The Philippines holds significant potential for U.S. agriculture trade. As the second most populous country in Southeast Asia, its population is expected to top 115 million by 2025. Since MY 2016/17, it has also been the leading market for U.S. soybean meal exports, a stat not lost during USSEC’s recent trade mission to the island country from July 18 -20.
“At USSEC, we focus our energies on the animal protein and soy foods industries within the Philippines and have been working closely with them since 1996,” said Doug Winter, USSEC Chair and USB Director. “Trade missions like this particular Philippines Trade Mission, through USDA Foreign Agricultural Service (FAS) and the soy checkoff, provide us an opportunity to be on-site in country and know where their priorities lie and talk specifically about key topics like U.S. soybean meal.”
Currently, the Philippines is facing a number of challenges in the livestock and aquaculture sectors, but their consumers still prefer fresh pork and chicken over frozen meat.
“Repopulating swine production is a priority for the government after African Swine Fever impacted key swine producing regions,” added Winter. “We are fortunate that our U.S. soybean meal is the preferred choice of the animal industry and they put emphasis on sustainability and our Sustainable U.S. Soy Assurance Protocol.”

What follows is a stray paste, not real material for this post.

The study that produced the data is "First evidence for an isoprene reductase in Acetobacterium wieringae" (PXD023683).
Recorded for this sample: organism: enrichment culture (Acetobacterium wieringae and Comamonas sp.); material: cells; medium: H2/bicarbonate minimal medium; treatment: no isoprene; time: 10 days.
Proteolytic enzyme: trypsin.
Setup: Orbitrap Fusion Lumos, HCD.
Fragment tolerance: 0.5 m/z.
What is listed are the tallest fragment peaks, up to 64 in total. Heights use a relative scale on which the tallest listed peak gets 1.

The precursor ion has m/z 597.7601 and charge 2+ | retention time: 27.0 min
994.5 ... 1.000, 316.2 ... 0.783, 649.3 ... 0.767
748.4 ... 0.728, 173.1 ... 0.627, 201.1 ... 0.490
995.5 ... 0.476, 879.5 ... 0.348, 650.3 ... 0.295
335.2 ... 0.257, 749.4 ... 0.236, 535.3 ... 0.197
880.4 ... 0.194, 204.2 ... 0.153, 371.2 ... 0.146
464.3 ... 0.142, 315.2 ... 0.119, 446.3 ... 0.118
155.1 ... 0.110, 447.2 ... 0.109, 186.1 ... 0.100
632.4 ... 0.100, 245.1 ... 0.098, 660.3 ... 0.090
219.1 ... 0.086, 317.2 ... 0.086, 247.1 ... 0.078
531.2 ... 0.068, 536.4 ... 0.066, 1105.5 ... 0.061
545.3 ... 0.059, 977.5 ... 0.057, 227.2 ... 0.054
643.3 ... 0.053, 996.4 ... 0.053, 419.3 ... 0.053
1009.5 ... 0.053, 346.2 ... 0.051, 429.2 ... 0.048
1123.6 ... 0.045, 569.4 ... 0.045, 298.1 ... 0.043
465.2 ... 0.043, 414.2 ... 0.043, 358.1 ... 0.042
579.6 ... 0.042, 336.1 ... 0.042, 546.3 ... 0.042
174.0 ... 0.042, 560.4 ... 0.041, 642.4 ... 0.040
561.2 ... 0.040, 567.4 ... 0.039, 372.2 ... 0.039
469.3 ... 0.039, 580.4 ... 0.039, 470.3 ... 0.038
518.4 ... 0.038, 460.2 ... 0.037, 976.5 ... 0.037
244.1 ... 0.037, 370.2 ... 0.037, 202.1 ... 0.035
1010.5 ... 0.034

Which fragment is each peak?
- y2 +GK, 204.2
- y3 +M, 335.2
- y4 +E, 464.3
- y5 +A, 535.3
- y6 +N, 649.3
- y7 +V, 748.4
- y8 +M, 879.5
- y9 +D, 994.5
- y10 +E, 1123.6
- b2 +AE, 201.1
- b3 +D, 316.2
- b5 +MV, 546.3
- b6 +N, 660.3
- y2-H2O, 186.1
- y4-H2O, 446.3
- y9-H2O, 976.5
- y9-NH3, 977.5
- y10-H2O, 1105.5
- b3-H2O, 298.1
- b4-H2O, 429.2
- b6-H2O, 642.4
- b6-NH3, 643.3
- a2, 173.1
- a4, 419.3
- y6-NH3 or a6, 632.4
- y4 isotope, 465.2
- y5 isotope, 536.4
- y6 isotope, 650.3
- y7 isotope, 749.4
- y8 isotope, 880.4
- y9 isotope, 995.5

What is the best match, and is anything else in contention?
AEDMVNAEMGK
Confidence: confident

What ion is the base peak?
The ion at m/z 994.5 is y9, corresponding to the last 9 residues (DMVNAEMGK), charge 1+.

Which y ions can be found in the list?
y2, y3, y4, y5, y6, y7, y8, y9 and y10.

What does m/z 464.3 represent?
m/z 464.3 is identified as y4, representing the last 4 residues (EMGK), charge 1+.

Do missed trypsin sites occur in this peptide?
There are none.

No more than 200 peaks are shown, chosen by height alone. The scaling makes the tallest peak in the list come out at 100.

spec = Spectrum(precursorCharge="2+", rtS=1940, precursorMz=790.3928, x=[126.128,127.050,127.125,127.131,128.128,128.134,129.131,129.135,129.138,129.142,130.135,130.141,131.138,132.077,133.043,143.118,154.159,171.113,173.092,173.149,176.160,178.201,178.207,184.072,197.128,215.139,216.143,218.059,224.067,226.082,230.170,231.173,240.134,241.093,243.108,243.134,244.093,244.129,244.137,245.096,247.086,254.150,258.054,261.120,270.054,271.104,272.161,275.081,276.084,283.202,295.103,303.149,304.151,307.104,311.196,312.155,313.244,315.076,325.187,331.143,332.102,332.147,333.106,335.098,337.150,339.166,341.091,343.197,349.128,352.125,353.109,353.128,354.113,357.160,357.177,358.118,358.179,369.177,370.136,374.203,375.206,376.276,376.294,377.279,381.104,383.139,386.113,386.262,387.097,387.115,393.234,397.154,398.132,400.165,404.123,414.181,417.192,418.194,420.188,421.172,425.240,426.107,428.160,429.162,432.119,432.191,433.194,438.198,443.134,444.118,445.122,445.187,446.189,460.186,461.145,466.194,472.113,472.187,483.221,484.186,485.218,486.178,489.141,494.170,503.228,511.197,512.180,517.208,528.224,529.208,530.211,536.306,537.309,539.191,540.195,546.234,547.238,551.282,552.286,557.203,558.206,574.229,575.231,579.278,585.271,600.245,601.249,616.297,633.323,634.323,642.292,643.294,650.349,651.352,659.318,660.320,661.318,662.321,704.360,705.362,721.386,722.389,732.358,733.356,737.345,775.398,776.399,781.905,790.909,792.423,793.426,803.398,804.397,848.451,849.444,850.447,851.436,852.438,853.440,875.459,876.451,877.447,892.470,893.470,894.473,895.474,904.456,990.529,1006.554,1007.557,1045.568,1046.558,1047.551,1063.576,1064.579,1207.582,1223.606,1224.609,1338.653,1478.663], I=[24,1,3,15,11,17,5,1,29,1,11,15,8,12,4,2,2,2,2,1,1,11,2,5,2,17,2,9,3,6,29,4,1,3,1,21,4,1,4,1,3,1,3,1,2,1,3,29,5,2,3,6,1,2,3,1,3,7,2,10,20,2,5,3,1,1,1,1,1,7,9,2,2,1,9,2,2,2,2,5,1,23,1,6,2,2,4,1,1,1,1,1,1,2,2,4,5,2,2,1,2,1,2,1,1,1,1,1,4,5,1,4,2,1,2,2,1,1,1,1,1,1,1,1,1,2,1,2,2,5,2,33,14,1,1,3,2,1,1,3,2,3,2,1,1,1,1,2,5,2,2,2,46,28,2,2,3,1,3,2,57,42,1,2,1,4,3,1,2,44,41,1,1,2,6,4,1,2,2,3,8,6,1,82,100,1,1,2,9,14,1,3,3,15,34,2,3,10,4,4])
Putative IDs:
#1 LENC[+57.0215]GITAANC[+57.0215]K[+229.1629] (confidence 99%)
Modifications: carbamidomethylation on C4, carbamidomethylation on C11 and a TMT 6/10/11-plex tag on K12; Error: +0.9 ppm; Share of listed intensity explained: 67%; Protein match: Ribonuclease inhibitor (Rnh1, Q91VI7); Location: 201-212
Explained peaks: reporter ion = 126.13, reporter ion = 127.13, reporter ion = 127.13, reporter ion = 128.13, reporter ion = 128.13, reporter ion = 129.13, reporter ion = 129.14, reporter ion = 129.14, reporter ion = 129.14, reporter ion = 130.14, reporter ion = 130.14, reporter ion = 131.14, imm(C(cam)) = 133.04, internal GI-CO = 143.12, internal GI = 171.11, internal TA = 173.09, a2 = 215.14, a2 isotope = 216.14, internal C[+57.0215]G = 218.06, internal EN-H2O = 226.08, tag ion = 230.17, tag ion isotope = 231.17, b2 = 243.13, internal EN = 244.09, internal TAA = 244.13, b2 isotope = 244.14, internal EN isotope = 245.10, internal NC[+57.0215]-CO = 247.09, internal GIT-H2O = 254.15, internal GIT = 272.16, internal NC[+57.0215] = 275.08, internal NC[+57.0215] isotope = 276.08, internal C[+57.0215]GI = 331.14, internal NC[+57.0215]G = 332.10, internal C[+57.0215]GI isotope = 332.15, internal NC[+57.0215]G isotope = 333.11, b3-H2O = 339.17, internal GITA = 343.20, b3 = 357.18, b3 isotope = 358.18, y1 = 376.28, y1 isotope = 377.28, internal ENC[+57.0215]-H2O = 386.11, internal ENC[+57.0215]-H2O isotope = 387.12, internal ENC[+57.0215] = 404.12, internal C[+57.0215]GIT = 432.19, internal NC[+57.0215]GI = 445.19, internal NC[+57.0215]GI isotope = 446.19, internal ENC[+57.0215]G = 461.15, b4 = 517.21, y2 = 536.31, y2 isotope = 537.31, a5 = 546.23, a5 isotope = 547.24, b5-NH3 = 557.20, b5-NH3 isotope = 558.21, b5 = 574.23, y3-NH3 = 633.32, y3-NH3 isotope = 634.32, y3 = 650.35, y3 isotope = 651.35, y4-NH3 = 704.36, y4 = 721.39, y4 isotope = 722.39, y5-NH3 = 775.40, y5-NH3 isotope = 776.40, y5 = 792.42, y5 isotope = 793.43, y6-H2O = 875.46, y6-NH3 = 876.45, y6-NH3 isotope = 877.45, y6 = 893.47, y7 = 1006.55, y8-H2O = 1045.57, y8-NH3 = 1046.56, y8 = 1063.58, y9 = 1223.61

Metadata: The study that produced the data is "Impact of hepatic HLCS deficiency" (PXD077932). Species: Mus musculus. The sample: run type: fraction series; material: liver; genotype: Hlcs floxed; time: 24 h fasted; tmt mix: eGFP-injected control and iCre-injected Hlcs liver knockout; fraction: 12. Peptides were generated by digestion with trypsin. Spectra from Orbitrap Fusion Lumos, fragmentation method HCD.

While in the Philippines, the USSEC team conducted webinars on aquaculture management and nutrition in conjunction with the Bureau of Fisheries and Aquatic Resources. The discussions highlighted the In Pond Raceway System, which has been adopted by a large Mindanao aquaculture farm to increase tilapia production sustainably.
USSEC CEO Jim Sutter, Regional Director Timothy Loh, Country Representative Dr. Benito Oliveros and Winter were part of a larger U.S. agriculture mission led by Foreign Agricultural Service Administrator Daniel Whitley. The group included representatives from 29 U.S. agribusinesses and farm organizations, as well as 10 state departments of agriculture.
“Our work continues to promote two-way cooperation, engage in conversations, and build trade opportunities with our partners in the Philippines,” said Winter.
This article was partially funded by U.S. Soy farmers, their checkoff and the soy value chain.